A country constantly on the verge of civil war and invasion does not need two contending governments. But that is the dangerous scenario facing Lebanon this week. On Wednesday, members of the country's parliament are scheduled to vote on a replacement for Emile Lahoud, whose term ends midnight Friday. By unwritten agreement in this deeply sectarian nation, the President must be a Maronite Christian (the Prime Minister must be Sunni; the speaker of the assembly Shi'ite). Lahoud was an advocate of the policies of neighboring Syria, which until 2005 was the overlord of Lebanon.
Now Lebanon's powerful Shi'ite political party Hizballah, which possesses its own military, is using its influence to press for a new President friendly to its agenda and the interests of its Syrian and Iranian backers. Meanwhile, pro-Western, anti-Syrian politicians threaten to elect a President from their own camp if the opposition rejects a consensus candidate. Hizballah and its allies say they will not recognize an anti-Syrian President and hint they will form a rival government instead.
A who's who of leading foreign diplomats, including U.N. Secretary-General Ban Ki Moon, has visited Beirut as part of an intense diplomatic effort to bridge the divide between both parties. France has spearheaded those efforts and, on Monday, French Foreign Minister Bernard Kouchner was in Beirut for another attempt to strike a deal. But his efforts appeared to be in vain. A visibly frustrated Kouchner blamed unnamed parties for derailing the negotiations. "Everybody was agreed [on the process]. Everybody said they had agreed. Now I'm amazed, France is amazed, that something is stuck, something is blocked, something is derailed, and I would like everyone to assume their responsibilities."
Last week, Cardinal Nasrallah Sfeir, the influential patriarch of the Maronite church, composed a list at France's behest of potential names from which the rival parliamentary blocs could select a President. The list allegedly includes candidates favored by both factions as well as some independent names. So far no potential consensus candidate has emerged as both camps continue to press for their own choices for the presidency.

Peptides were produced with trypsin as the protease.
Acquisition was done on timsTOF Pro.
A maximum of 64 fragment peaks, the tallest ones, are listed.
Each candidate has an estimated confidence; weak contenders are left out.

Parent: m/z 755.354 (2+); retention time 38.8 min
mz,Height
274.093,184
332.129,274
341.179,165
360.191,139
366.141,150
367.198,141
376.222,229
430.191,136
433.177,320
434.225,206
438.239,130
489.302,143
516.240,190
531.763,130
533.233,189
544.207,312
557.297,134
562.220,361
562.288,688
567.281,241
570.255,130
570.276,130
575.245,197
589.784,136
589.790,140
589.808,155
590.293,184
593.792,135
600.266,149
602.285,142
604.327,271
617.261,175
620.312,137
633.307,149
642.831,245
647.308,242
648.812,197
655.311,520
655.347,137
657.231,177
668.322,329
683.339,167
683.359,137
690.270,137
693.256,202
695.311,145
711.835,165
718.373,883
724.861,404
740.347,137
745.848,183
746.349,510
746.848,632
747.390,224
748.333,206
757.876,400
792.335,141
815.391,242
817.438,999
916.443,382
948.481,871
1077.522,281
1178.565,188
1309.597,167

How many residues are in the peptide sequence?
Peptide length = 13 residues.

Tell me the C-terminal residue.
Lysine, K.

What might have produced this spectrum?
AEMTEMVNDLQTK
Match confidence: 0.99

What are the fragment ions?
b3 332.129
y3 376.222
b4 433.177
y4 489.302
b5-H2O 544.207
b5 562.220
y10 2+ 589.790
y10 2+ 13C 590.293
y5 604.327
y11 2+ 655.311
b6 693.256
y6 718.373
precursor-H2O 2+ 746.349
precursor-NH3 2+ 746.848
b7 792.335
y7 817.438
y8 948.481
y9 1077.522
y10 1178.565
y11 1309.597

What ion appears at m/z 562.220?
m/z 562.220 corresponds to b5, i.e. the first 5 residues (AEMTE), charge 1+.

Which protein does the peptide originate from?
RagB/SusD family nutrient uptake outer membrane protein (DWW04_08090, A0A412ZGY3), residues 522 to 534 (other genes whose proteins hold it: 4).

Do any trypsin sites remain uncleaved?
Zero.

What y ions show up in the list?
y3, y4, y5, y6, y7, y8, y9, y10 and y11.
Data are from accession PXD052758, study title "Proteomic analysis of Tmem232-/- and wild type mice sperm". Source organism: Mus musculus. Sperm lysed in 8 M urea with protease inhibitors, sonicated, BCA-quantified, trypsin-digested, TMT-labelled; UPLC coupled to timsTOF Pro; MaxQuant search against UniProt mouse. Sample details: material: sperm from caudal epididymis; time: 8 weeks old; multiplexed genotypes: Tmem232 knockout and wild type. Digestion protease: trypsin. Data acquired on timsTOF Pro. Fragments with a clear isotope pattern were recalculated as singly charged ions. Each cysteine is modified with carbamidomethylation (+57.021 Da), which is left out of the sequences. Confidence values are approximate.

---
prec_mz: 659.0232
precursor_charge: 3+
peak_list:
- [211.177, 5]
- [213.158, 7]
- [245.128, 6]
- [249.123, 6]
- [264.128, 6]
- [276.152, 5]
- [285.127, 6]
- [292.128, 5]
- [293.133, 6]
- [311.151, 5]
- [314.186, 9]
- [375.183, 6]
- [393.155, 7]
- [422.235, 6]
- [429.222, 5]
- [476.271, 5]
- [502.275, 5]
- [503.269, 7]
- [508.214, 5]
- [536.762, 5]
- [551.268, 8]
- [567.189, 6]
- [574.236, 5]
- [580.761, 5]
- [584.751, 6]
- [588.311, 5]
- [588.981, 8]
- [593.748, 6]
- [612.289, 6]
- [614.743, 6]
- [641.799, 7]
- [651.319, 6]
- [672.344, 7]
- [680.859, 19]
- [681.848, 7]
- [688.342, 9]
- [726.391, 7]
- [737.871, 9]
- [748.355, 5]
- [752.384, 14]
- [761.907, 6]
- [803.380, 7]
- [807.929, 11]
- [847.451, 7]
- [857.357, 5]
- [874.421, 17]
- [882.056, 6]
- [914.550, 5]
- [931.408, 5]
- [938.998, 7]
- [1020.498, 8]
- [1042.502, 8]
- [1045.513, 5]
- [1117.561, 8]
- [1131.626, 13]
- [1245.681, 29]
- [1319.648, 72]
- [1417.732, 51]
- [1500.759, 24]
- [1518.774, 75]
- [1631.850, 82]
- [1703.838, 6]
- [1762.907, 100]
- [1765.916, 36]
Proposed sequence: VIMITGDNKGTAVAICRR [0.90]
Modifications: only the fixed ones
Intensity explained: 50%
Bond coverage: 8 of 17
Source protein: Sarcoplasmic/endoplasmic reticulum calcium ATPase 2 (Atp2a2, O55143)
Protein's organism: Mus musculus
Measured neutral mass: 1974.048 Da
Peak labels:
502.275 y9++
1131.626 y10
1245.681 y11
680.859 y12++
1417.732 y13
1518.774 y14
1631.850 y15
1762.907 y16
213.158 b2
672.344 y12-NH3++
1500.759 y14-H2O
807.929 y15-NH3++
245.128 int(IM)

The outcome of the last-minute negotiations will not only affect the future stability of Lebanon, but will also help shape the tussle for control of the Mideast between the United States, Israel and Washington's mainly Sunni Arab allies, against Iran, Syria and their local allies, particularly Hizballah. "What we have now is a confrontation between states taking place in Lebanon," said Paul Salem, director of the Carnegie Endowment's Middle East Center in Beirut.
This has been a crisis nearly three years in the making. It began with the assassination in February 2005 of Rafik Hariri, a former Lebanese Prime Minister. His death, which many Lebanese pinned on neighboring Syria, triggered mass demonstrations in Beirut which, along with U.S. pressure, forced Damascus to end its direct domination of Lebanon. A Western-backed government was elected in June 2005.
For a moment, Lebanon was held up as a rare success in the Bush Administration's floundering effort to promote democracy in the Mideast. But the pro-Syrian opposition, headed by Hizballah, began to fight back, asserting that Washington's version of Mideast democracy had more to do with protecting Israel from its Arab enemies than promoting genuine freedom.
At the heart of the emerging impasse between the anti-Syrian "March 14" block, which forms the backbone of the government, and the pro-Syrian opposition was the fate of Hizballah's formidable military wing. The March 14 block seeks Hizballah's disarmament in line with U.N. resolutions. It fears that Hizballah's weapons are really intended to serve its patron Iran, thus dragging Lebanon into the frontline of the power struggle between Washington and Tehran over the latter's nuclear ambitions. Hizballah maintains that its weapons are the only means of deterring Israeli aggression against Lebanon and that calls for its disarmament serve a pro-Israel agenda.
With time running out, many jaded Lebanese are pinning their hopes on the election of a consensus president, even if that means prolonging Lebanon's political and economic impasse. Better that, they say, than the very real possibility that the emergence of two rival governments will spark street violence and possibly civil war. They know that even if consensus over a President is reached, it will not signal the end of Lebanon's grinding political crisis. The confrontation will move onto the identity of the next Prime Minister, the formation of the new government, and key appointments in the security forces. And then there is that matter of implementing the U.N. resolutions to disarm Hizballah.